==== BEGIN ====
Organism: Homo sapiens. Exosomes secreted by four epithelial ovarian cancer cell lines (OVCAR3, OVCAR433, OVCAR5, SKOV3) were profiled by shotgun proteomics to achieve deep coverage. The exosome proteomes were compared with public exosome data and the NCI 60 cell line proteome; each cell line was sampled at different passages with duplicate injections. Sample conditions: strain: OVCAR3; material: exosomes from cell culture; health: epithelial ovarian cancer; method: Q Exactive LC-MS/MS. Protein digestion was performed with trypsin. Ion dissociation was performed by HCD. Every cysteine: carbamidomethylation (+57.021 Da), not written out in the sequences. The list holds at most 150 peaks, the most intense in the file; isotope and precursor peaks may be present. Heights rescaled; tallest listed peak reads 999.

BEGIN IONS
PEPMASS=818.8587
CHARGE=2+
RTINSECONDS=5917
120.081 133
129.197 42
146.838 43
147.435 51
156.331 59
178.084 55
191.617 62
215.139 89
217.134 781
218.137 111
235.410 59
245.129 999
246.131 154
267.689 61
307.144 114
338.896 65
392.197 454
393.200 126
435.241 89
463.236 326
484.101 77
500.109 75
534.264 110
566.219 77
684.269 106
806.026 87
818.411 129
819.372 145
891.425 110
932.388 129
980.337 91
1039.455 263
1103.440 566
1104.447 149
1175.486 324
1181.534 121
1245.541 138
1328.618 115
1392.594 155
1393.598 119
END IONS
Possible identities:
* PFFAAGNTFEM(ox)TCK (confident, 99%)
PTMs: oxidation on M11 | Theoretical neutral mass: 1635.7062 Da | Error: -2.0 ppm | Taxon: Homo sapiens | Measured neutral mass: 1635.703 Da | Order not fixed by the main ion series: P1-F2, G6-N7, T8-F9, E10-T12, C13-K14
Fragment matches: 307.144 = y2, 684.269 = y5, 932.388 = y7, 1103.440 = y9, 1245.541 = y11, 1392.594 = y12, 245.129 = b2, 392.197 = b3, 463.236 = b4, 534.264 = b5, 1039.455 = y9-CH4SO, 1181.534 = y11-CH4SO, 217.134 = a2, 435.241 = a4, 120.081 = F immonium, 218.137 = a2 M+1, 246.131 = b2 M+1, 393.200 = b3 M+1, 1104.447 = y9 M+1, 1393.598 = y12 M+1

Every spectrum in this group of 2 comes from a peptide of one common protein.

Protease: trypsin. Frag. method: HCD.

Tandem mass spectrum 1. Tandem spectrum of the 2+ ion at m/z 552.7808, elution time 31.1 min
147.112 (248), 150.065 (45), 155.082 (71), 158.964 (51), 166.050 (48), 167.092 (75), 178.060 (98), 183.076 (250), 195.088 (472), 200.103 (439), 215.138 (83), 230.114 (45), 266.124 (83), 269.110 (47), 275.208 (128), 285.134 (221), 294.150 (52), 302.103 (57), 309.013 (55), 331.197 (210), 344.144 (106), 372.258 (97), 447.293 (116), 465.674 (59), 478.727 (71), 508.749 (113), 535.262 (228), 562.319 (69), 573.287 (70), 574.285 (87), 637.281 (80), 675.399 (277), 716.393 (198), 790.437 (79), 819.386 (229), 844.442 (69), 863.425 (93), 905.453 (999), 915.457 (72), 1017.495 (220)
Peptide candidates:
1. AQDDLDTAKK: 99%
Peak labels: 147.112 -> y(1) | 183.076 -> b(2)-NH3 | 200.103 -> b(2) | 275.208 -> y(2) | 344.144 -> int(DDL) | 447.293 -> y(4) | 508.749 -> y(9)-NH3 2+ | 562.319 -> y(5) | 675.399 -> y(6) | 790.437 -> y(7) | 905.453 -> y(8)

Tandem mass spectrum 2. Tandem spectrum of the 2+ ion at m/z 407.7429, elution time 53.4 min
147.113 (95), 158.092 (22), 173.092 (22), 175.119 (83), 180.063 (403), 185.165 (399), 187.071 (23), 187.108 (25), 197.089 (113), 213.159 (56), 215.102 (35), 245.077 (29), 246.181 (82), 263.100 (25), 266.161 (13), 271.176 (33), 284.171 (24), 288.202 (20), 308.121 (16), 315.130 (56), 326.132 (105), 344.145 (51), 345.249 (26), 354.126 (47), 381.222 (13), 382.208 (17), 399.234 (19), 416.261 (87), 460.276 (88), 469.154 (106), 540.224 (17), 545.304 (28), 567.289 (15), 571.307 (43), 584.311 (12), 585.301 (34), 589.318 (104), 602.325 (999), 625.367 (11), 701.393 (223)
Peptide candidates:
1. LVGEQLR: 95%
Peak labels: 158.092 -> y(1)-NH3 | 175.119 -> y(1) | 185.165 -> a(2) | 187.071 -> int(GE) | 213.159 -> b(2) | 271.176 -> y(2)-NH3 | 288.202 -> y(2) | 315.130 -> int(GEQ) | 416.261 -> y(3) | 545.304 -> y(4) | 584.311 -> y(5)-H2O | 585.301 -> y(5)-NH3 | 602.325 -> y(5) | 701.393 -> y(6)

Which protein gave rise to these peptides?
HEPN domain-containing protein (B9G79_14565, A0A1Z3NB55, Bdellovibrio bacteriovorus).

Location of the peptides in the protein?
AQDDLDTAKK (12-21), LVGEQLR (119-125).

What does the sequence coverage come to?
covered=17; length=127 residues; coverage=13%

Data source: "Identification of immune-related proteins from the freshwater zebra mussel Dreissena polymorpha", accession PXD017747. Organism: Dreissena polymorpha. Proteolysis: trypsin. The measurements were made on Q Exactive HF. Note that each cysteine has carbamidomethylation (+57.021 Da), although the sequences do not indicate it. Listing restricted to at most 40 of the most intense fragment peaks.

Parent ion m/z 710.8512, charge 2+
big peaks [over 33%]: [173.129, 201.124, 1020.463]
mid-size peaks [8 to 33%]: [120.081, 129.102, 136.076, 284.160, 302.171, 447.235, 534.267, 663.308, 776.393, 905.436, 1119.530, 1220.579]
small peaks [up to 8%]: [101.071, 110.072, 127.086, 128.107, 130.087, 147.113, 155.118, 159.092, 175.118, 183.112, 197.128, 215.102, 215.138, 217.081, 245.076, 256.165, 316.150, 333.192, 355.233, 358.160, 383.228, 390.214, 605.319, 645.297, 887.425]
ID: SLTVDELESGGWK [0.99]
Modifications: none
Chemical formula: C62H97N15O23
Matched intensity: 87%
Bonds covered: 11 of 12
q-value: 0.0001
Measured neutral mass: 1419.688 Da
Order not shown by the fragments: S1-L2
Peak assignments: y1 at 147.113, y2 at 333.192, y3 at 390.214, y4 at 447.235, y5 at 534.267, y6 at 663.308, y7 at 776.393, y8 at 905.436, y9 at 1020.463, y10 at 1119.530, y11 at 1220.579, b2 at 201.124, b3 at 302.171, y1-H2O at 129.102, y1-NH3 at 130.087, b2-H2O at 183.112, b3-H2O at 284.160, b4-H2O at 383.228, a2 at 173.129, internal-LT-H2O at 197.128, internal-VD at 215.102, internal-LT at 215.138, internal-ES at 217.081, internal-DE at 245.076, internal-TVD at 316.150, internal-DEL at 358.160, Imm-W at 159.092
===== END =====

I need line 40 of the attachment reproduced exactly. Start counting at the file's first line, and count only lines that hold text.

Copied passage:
1175.486 324